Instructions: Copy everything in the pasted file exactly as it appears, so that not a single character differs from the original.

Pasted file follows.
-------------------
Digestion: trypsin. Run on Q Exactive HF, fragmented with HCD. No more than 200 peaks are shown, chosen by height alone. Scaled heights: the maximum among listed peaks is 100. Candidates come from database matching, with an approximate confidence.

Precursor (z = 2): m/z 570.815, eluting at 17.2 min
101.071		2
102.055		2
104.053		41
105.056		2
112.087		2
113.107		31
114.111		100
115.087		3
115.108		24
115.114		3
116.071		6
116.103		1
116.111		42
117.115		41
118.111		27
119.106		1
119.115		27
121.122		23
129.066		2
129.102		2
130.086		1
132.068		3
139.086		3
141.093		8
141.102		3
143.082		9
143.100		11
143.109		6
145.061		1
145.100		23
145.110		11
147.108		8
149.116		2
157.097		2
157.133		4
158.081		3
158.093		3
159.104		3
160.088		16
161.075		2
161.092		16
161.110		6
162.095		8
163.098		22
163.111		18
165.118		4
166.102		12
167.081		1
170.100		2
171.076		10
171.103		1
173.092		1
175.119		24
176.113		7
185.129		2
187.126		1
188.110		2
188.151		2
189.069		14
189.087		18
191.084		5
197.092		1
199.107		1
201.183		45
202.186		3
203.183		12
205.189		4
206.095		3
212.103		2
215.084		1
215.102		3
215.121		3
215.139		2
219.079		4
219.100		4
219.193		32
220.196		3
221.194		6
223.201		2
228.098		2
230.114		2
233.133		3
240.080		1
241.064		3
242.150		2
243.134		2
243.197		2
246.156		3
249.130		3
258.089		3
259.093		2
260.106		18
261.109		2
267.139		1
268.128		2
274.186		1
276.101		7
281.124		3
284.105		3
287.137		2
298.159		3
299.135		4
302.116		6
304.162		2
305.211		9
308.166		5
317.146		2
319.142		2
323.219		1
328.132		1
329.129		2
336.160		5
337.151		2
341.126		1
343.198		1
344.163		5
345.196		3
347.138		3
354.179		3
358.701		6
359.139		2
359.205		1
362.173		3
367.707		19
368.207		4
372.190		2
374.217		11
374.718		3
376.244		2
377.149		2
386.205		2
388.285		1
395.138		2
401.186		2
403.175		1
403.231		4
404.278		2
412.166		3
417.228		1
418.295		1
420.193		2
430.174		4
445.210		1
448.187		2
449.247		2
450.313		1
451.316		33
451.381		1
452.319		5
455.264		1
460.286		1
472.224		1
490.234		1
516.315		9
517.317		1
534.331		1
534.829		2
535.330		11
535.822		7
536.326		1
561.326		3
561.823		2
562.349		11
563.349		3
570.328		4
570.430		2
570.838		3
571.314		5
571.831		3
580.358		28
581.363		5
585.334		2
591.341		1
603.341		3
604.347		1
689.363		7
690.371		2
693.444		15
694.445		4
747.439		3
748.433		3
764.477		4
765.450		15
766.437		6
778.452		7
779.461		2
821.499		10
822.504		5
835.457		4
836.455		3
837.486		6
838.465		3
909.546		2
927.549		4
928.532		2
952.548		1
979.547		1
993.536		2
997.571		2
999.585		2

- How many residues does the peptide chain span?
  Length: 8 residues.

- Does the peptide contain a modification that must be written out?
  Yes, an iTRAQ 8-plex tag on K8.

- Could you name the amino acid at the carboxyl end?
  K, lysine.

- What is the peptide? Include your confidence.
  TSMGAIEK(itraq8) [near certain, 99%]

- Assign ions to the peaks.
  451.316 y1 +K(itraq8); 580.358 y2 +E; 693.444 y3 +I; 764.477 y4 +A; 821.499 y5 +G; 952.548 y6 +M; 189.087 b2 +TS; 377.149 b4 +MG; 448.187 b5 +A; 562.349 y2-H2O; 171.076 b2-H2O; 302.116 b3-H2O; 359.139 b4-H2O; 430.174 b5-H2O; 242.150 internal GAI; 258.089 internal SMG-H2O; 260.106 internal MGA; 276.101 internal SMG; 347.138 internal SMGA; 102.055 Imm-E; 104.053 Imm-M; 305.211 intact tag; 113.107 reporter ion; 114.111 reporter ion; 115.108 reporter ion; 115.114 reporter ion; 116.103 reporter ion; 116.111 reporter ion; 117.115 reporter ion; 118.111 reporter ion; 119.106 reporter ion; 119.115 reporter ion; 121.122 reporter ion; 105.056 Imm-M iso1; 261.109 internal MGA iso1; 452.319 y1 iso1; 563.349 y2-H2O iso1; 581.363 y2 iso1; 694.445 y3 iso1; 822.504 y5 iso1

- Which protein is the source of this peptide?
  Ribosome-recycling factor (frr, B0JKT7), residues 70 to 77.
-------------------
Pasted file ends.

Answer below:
Digestion: trypsin. Run on Q Exactive HF, fragmented with HCD. No more than 200 peaks are shown, chosen by height alone. Scaled heights: the maximum among listed peaks is 100. Candidates come from database matching, with an approximate confidence.

Precursor (z = 2): m/z 570.815, eluting at 17.2 min
101.071		2
102.055		2
104.053		41
105.056		2
112.087		2
113.107		31
114.111		100
115.087		3
115.108		24
115.114		3
116.071		6
116.103		1
116.111		42
117.115		41
118.111		27
119.106		1
119.115		27
121.122		23
129.066		2
129.102		2
130.086		1
132.068		3
139.086		3
141.093		8
141.102		3
143.082		9
143.100		11
143.109		6
145.061		1
145.100		23
145.110		11
147.108		8
149.116		2
157.097		2
157.133		4
158.081		3
158.093		3
159.104		3
160.088		16
161.075		2
161.092		16
161.110		6
162.095		8
163.098		22
163.111		18
165.118		4
166.102		12
167.081		1
170.100		2
171.076		10
171.103		1
173.092		1
175.119		24
176.113		7
185.129		2
187.126		1
188.110		2
188.151		2
189.069		14
189.087		18
191.084		5
197.092		1
199.107		1
201.183		45
202.186		3
203.183		12
205.189		4
206.095		3
212.103		2
215.084		1
215.102		3
215.121		3
215.139		2
219.079		4
219.100		4
219.193		32
220.196		3
221.194		6
223.201		2
228.098		2
230.114		2
233.133		3
240.080		1
241.064		3
242.150		2
243.134		2
243.197		2
246.156		3
249.130		3
258.089		3
259.093		2
260.106		18
261.109		2
267.139		1
268.128		2
274.186		1
276.101		7
281.124		3
284.105		3
287.137		2
298.159		3
299.135		4
302.116		6
304.162		2
305.211		9
308.166		5
317.146		2
319.142		2
323.219		1
328.132		1
329.129		2
336.160		5
337.151		2
341.126		1
343.198		1
344.163		5
345.196		3
347.138		3
354.179		3
358.701		6
359.139		2
359.205		1
362.173		3
367.707		19
368.207		4
372.190		2
374.217		11
374.718		3
376.244		2
377.149		2
386.205		2
388.285		1
395.138		2
401.186		2
403.175		1
403.231		4
404.278		2
412.166		3
417.228		1
418.295		1
420.193		2
430.174		4
445.210		1
448.187		2
449.247		2
450.313		1
451.316		33
451.381		1
452.319		5
455.264		1
460.286		1
472.224		1
490.234		1
516.315		9
517.317		1
534.331		1
534.829		2
535.330		11
535.822		7
536.326		1
561.326		3
561.823		2
562.349		11
563.349		3
570.328		4
570.430		2
570.838		3
571.314		5
571.831		3
580.358		28
581.363		5
585.334		2
591.341		1
603.341		3
604.347		1
689.363		7
690.371		2
693.444		15
694.445		4
747.439		3
748.433		3
764.477		4
765.450		15
766.437		6
778.452		7
779.461		2
821.499		10
822.504		5
835.457		4
836.455		3
837.486		6
838.465		3
909.546		2
927.549		4
928.532		2
952.548		1
979.547		1
993.536		2
997.571		2
999.585		2

- How many residues does the peptide chain span?
  Length: 8 residues.

- Does the peptide contain a modification that must be written out?
  Yes, an iTRAQ 8-plex tag on K8.

- Could you name the amino acid at the carboxyl end?
  K, lysine.

- What is the peptide? Include your confidence.
  TSMGAIEK(itraq8) [near certain, 99%]

- Assign ions to the peaks.
  451.316 y1 +K(itraq8); 580.358 y2 +E; 693.444 y3 +I; 764.477 y4 +A; 821.499 y5 +G; 952.548 y6 +M; 189.087 b2 +TS; 377.149 b4 +MG; 448.187 b5 +A; 562.349 y2-H2O; 171.076 b2-H2O; 302.116 b3-H2O; 359.139 b4-H2O; 430.174 b5-H2O; 242.150 internal GAI; 258.089 internal SMG-H2O; 260.106 internal MGA; 276.101 internal SMG; 347.138 internal SMGA; 102.055 Imm-E; 104.053 Imm-M; 305.211 intact tag; 113.107 reporter ion; 114.111 reporter ion; 115.108 reporter ion; 115.114 reporter ion; 116.103 reporter ion; 116.111 reporter ion; 117.115 reporter ion; 118.111 reporter ion; 119.106 reporter ion; 119.115 reporter ion; 121.122 reporter ion; 105.056 Imm-M iso1; 261.109 internal MGA iso1; 452.319 y1 iso1; 563.349 y2-H2O iso1; 581.363 y2 iso1; 694.445 y3 iso1; 822.504 y5 iso1

- Which protein is the source of this peptide?
  Ribosome-recycling factor (frr, B0JKT7), residues 70 to 77.